My second match was a very sweet man who told me he was fairly recently divorced. He had great manners and finally formally asked me on a date. He even made reservations which, to me, is definitely a good sign. We had a lovely dinner. We hung out afterwards. I quite liked him. It wasn't like...Casablanca or anything but..he was nice. I thought we'd definitely see each other again. Then, two days later, he sends me an email saying he's only been divorced for a two months and he's just not ready to date. Yes...well, had I KNOWN he had only been divorced for two months, I would have told him that but since he asked me out....well, I'm an idiot. So...never saw him again.

Since then, I've had a few more matches, a few more conversations, a few more emails and so far...nothing. I find the odd ones. For some reason, I get matched with outdoorsy types. My idea of the outdoors is to find a nice spot to write, sit there and then go home. Or, at the most, go for a lovely walk and then...go home. I don't like camping unless it's in a hotel. I'm not big on fishing because I'm dangerous both to others and to fishing equipment (I think I still owe my friend Eric a fishing rod or reel or something because I got a bit enthusiastic when fishing one time). I don't like riding a bike much unless it's an exercise bike. I fall off a bike. I get distracted way too easily and before I know it, I've hit something or someone.

Recently, on eHarmony, I've been matched with a man who likes to eat crayons, someone who uses about 50 exclamation points per email and someone who told me his favourite book ever was "The DaVinci Code." If you know me, you'll know "The DaVinci Code" is NOT the way too my heart. Trust me, I'm not writing them off for such shallow reasons; I'm trying to give them all a chance. Yet there comes a point when I have to admit I'm tired. Finding Mr. Right shouldn't be so difficult.

Then there comes a point where I have to admit it's me. I know what I want; someone who has his own life and doesn't mind me being solitary so I can write and have some alone time but not someone who disconnects and disengages completely so that he forgets I exist. I know, I know, it's probably impossible to find what I think I'm looking for. I probably don't really know. I suppose it's like my writing really; it just takes a little patience.

I have about a week left on my eHarmony membership. I don't think I'm going to renew. I need a break from feeling obligated to respond. It just feels like so much work and I can't help but think it shouldn't be quite so exhausting. For now, I think I'm going to proudly accept my Bridget Jones status of Singleton-ness and just go with the flow. If, in a few months, I have more energy back, maybe I'll try Match.com. I'll let you know.

Happy Tuesday.

Monday, March 23, 2009

Karma Hates Fake Sick Days...

I'm a strong advocate of the three-day weekend. Today is one of those Mondays which feels that it should belong to the weekend, not the anti-climactic start to the week. It was a beautiful weekend; yesterday was pure spring, in weather, temperature and mood. I got to drive with the windows down, letting the warm breeze in, listening to my music while the sun beat gently down. I like spring.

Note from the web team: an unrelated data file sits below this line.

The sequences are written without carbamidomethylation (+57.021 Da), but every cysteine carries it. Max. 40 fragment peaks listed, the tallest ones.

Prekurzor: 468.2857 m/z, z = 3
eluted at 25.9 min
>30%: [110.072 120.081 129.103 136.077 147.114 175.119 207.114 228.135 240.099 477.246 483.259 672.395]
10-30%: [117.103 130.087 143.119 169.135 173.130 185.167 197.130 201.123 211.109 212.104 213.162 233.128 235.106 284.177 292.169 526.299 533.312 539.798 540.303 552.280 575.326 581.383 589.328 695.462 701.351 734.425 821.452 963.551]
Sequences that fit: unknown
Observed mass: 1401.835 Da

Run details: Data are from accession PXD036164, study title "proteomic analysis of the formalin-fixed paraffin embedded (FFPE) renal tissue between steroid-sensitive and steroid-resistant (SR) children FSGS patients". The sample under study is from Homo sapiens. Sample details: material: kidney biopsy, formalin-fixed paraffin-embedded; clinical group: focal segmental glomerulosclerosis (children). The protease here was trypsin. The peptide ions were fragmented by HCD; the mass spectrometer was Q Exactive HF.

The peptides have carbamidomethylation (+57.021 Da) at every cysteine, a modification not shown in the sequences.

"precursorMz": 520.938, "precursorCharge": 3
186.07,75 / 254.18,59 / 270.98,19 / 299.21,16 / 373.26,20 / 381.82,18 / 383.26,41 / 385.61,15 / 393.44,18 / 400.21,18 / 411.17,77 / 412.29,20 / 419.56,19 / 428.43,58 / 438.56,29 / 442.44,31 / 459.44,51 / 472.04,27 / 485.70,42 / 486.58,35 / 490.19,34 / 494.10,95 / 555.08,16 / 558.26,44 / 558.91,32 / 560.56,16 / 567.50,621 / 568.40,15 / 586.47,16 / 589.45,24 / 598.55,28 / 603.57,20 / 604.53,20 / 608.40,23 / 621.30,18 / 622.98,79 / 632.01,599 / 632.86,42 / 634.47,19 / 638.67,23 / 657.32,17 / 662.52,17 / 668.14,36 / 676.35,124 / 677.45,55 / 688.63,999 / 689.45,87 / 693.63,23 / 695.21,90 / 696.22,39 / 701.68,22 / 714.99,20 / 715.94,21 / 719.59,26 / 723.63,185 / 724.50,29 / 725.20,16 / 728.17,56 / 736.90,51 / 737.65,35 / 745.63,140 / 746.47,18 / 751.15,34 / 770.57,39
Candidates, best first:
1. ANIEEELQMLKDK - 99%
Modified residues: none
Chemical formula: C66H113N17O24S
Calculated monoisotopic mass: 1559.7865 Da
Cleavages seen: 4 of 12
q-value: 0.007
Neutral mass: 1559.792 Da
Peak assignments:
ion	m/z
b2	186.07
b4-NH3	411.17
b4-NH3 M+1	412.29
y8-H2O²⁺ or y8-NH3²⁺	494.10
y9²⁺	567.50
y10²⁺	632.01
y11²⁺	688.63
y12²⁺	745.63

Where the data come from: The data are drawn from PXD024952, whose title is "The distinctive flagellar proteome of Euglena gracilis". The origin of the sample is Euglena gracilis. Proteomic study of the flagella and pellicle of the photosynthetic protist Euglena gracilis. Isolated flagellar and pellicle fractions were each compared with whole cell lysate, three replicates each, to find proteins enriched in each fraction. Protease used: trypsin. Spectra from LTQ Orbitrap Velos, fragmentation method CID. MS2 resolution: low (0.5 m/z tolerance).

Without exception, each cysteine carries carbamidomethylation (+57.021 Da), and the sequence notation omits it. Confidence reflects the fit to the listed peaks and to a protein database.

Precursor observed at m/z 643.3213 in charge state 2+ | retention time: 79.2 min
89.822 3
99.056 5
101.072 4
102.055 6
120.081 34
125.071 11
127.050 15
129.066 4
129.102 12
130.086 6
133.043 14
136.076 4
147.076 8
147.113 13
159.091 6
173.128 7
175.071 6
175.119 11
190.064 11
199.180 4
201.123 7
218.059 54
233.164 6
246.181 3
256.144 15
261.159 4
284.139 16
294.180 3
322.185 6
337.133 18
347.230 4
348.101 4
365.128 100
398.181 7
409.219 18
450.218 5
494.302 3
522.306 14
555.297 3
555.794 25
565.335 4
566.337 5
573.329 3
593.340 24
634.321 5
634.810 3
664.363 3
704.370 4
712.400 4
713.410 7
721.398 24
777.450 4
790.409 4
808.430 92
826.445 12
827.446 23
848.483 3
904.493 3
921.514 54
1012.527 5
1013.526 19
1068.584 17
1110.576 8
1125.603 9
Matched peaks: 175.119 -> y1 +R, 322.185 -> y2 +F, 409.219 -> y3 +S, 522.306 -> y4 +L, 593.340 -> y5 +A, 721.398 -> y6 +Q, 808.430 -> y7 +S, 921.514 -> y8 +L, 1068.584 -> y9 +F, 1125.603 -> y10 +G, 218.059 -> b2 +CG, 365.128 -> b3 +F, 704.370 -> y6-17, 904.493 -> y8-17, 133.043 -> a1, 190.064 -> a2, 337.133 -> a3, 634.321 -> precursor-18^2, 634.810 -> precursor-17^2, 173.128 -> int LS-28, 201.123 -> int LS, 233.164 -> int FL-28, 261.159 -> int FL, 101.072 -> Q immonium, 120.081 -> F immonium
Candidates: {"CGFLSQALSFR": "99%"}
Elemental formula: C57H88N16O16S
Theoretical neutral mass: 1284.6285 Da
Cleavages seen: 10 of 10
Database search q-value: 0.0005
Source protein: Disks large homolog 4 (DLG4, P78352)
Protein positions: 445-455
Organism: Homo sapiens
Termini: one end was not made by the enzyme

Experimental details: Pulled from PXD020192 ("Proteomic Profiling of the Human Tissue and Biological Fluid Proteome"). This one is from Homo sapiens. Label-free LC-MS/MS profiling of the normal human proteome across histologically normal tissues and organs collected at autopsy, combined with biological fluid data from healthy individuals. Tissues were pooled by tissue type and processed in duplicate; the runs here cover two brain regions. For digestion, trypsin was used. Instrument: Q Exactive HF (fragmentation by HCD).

Don't think I'm fickle; I like winter too. I think we've established that. Yet to live in a place that has an obvious change in season is nice. I missed this during my L.A. years. Here, it's an obvious transition from winter to spring; there, it's obvious only to those who know their flowers and trees and the blooming patterns of each.

I had a nice weekend; the wine tasting was very nice. I like wine tastings because you get to try wines that there's no way you'd be able to afford normally. Well, at least people like me. Let's face it, if I spend more than $7 on a bottle of wine, I'm splurging. That's not to say I don't like nice wine but my budget doesn't allow for the luxury so I'm happy with my Sutter Home and Woodbridge for now though it is a happy day when Boujoulais goes on sale. My naughty little secret is that I adore french wine. Yes, I know, I'm British, I'm supposed to be anti-French. But....they make great wine. And bread. And cheese and their pastries are pretty nice too....So, uh, yeah, about that anti-French thing...

Just kidding. I really don't have anything against the French aside from that historical sense of nemesis they breed into us Brits as children. For now, it's little more than an acceptance that the French are rude. Now, if we ever go to war with them again because, say, Queen Elizabeth decides she wants to rule France too, we might have a problem.

So, aside from that, I got to be lazy. I laid down some ideas for my new novel but didn't get anything written. I ran out of time, which always seems to happen on weekends. Hence the fact that today would have been a great day to add to the weekend. However, I have this nagging sense of duty to my job and I have a ton of work to do. I've never been particularly good at faking sick days. This is not to say I haven't done it a few times but usually only when I know I'm not going to miss anything.